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First Look: ‘Canaletto: Bernardo Bellotto Paints Europe’ at the Alte Pinakothek

19 October 2014

Bernardo Bellotto (who worked under the name ‘Canaletto’) is the subject of a new exhibition at the Alte Pinakothek this month. We spoke to the curator Andreas Schumacher about the artist and the show.

Click here for a gallery of highlights from the exhibition

Can you tell us a bit about the exhibition?

The exhibition includes over 60 works by Bernardo Bellotto and several paintings by his uncle Giovanni Antonio Canal, loaned from all over the world. In addition to highlights from the artist’s oeuvre, numerous preparatory studies and etchings will give insights into the complex work process behind Bellotto’s seemingly realistic paintings, and demonstrate his skill as an etcher.

What makes this a distinctive show?

The exhibition highlights Bellotto’s large-format vedute of the princely capitals Dresden, Vienna, Munich and Warsaw, and the artist’s achievements in renewing the genre. Another special focus will be his landscape paintings and capricci or architectural fantasies, which attest to the artist’s remarkable virtuosity in these genres.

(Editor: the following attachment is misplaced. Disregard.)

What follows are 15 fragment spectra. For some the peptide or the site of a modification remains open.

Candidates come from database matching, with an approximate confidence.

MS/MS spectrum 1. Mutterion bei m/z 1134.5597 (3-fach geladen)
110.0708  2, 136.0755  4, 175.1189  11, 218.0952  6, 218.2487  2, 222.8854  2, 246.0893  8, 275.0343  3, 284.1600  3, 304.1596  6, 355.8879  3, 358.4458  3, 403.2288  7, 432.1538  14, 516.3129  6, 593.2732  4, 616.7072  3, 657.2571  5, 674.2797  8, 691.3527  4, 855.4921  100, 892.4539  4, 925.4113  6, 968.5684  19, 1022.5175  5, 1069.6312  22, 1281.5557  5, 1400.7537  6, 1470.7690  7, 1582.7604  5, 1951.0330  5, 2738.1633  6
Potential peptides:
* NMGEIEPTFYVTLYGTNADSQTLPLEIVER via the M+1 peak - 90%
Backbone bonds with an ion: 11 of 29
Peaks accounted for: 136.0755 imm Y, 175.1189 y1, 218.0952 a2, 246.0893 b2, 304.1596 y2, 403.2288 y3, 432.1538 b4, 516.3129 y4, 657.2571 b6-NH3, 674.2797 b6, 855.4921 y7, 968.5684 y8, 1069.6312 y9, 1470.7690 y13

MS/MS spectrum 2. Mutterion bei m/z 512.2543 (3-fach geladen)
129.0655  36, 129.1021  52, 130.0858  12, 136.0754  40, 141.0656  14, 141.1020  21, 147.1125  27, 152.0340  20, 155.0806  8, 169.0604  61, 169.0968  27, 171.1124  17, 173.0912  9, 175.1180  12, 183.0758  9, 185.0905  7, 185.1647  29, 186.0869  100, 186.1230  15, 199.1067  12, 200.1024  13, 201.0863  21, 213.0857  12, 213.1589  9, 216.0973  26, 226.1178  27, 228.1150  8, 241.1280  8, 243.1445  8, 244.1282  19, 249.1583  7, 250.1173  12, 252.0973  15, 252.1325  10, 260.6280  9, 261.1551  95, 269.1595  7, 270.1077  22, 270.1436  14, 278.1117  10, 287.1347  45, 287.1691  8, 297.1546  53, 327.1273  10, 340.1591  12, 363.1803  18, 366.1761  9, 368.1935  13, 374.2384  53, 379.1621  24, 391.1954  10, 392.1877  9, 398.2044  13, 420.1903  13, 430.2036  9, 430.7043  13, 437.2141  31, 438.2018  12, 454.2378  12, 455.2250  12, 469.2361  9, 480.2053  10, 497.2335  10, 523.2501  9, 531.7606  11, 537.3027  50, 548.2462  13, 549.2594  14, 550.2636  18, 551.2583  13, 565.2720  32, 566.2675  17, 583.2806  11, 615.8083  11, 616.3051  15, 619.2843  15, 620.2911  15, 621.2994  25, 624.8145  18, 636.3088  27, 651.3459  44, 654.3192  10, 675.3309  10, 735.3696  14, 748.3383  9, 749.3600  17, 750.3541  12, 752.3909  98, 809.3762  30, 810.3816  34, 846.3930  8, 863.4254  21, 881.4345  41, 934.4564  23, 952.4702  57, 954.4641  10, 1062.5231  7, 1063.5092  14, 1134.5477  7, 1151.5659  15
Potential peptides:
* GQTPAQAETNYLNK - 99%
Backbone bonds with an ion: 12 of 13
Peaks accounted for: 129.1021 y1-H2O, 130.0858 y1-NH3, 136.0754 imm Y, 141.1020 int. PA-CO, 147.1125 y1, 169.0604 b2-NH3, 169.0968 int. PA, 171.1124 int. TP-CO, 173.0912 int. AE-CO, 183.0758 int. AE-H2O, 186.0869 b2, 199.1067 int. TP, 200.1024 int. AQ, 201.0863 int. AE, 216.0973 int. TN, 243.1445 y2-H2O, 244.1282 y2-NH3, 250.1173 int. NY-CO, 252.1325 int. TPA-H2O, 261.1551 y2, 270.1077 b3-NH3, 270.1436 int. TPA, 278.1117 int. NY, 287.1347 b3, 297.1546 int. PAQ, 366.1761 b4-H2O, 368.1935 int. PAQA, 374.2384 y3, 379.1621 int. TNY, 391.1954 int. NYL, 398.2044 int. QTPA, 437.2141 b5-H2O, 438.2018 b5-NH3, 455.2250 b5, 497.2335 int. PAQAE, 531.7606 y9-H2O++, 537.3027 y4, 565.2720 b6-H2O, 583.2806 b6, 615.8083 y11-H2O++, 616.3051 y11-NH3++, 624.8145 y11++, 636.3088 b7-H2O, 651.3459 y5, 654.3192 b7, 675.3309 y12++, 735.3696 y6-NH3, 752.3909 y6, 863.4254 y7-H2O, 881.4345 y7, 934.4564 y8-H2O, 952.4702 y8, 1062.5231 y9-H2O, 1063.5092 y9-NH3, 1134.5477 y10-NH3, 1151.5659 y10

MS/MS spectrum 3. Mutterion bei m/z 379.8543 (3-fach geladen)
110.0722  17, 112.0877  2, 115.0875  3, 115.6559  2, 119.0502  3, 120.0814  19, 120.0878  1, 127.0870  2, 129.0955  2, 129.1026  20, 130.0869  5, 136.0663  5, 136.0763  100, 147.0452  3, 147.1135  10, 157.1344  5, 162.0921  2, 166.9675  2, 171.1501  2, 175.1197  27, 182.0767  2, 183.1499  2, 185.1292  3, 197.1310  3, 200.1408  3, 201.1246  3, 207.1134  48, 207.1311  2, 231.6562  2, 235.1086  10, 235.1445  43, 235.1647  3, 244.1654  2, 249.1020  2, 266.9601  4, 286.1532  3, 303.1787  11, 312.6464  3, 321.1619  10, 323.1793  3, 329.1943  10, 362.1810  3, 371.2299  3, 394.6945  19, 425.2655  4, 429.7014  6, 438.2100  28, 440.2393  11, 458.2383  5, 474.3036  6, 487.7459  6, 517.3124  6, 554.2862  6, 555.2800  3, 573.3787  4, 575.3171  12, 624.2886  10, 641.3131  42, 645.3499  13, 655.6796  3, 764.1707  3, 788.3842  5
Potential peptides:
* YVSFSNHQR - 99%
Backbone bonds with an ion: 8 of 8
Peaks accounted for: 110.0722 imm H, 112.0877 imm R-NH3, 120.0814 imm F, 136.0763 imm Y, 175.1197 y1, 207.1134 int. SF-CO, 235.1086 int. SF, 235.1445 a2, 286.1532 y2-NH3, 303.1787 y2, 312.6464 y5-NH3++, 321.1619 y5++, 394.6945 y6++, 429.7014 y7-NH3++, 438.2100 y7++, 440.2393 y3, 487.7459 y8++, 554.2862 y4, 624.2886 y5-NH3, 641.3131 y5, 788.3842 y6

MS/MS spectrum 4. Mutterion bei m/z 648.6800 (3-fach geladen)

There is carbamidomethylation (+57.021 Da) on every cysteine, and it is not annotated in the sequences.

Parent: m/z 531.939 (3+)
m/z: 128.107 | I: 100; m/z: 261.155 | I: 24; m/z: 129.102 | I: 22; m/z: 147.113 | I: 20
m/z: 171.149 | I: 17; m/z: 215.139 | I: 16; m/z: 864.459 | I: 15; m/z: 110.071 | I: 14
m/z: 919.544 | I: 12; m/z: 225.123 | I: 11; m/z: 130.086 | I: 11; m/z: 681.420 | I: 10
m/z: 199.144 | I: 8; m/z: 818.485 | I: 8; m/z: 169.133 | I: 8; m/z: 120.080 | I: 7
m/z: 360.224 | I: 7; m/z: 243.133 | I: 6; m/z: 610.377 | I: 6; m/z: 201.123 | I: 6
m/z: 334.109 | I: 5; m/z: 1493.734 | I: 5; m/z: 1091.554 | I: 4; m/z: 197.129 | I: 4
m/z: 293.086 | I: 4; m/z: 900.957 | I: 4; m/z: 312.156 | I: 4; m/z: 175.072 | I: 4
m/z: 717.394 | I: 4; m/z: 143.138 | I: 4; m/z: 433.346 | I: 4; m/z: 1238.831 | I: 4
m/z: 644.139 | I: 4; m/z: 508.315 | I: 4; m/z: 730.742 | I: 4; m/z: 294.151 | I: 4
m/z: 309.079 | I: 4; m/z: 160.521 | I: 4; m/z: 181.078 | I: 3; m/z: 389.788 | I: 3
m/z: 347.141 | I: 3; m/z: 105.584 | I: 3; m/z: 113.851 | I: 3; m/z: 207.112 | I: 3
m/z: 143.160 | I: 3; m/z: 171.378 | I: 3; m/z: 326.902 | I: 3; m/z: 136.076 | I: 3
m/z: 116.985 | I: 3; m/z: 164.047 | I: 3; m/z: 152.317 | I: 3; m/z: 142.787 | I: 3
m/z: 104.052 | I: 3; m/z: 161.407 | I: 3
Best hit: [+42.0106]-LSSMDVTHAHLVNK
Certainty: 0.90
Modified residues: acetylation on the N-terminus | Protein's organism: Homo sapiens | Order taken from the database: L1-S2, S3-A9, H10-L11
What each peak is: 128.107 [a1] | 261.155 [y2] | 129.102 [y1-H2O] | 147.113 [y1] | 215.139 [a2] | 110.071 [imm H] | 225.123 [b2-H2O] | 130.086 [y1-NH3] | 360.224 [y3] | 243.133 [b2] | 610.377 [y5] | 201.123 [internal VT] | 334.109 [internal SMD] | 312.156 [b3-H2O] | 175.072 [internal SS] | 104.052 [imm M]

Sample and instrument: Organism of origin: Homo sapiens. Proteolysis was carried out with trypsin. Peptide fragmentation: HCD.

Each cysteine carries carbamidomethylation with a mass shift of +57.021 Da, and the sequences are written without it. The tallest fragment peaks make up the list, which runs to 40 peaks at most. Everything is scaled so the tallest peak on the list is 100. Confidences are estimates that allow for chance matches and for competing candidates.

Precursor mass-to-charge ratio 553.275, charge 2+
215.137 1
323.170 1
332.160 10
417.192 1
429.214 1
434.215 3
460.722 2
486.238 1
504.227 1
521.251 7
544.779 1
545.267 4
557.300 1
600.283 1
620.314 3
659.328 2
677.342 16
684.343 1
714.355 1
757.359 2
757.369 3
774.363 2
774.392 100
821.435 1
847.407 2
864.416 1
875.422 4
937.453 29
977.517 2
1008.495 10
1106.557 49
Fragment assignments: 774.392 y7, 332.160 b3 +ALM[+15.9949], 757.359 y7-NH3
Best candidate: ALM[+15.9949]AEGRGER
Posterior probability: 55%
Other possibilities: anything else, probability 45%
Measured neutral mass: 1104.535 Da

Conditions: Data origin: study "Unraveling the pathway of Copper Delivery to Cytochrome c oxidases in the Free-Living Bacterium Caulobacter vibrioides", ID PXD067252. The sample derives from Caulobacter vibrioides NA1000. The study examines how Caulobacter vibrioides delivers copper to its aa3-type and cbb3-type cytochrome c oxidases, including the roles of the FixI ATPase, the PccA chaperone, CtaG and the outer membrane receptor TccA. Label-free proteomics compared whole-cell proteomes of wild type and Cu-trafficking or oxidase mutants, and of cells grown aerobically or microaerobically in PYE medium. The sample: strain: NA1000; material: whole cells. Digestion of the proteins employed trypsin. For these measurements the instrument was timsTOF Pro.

(1743–44), Bernardo Bellotto

Capriccio with the Tower of Malghera (1743–44), Bernardo Bellotto © Bristol Museums and Art Gallery

More First Looks…

How did you come to curate this exhibition?

The exhibition was prompted by the extensive conservation works carried out on three large Munich panoramas – one of the city and two of Nymphenburg Palace. The restoration has brought out the outstanding quality of these three works and shed light on Bellotto’s unique manner of painting.

What is likely to be the highlight of the exhibition?

The three vedute Bellotto painted for the Elector of Bavaria in 1761 – they have been extensively restored and studied specifically for this exhibition. Further highlights, also recently restored, will be works from Dresden and Düsseldorf as well as from private collections.

And what’s been the most exciting personal discovery for you?

The artist’s pictorial language, which appears photographic to today’s viewers. Another intriguing aspect of Bellotto’s work is its ability to suggest that they are documentary ‘snapshots’, despite the fact that almost all of the perspectives are idealised and their details meticulously staged.

What’s the greatest challenge you’ve faced in preparing this exhibition?

Securing the loan of the large-format vedute that Bellotto painted for the courts, as well as the highly sensitive drawings.

How are you using the gallery space?

Together with the architects, we have developed an exhibition architecture that uses horizontally layered wooden beams in a dark-grey hue to structure the wall space and effectively emphasise the luminosity and perspectival effects of Bellotto’s paintings.

Which other works would you have liked to have included?

The view of Fortress Königstein from the National Gallery in Washington, but unfortunately we had to limit loans from overseas.

‘Canaletto: Bernardo Bellotto Paints Europe’ is at the Alte Pinakothek, Munich, until 18 January 2015.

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